Friday 20 January 2017

Building a bridge of peace to the future from a Christmas trench back in 1915

Don Mullan

Published 24/12/2015 | 02:30

An English soldier having a bowl of soup in a trench, in 1915 Photo: Maurice-Louis Branger/Roger Viollet/Getty Images
An English soldier having a bowl of soup in a trench, in 1915 Photo: Maurice-Louis Branger/Roger Viollet/Getty Images
Richard Schirrmann

Christmas Day 2015 marks the centenary of a little-known World War I truce - in the Vosges Mountains, a 60-minute drive from Strasbourg - that inspired one of the great youth movements of all time, of which Ireland was a founding member.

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Few realise that Ireland's youth hostelling movement, An Óige, and the youth hostelling movement worldwide, emerged from a spontaneous truce inspired by the ringing of church bells on Christmas morning 1915, rising from towns and villages below French and German trenches.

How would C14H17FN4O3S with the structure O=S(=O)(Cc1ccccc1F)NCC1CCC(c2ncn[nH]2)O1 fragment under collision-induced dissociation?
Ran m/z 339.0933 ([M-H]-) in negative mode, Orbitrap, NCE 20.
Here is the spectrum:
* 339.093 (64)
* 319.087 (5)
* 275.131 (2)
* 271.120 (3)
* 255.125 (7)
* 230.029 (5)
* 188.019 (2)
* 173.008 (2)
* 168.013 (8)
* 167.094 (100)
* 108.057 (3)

The founder of the international youth hostelling movement, Richard Schirrmann (1874-1961) was a school teacher and a reservist in the German Army. His unit was positioned on the Bernhardstein, a peak on the Vosges mountains through which the old French/German frontier ran in the oft disputed Alsace region.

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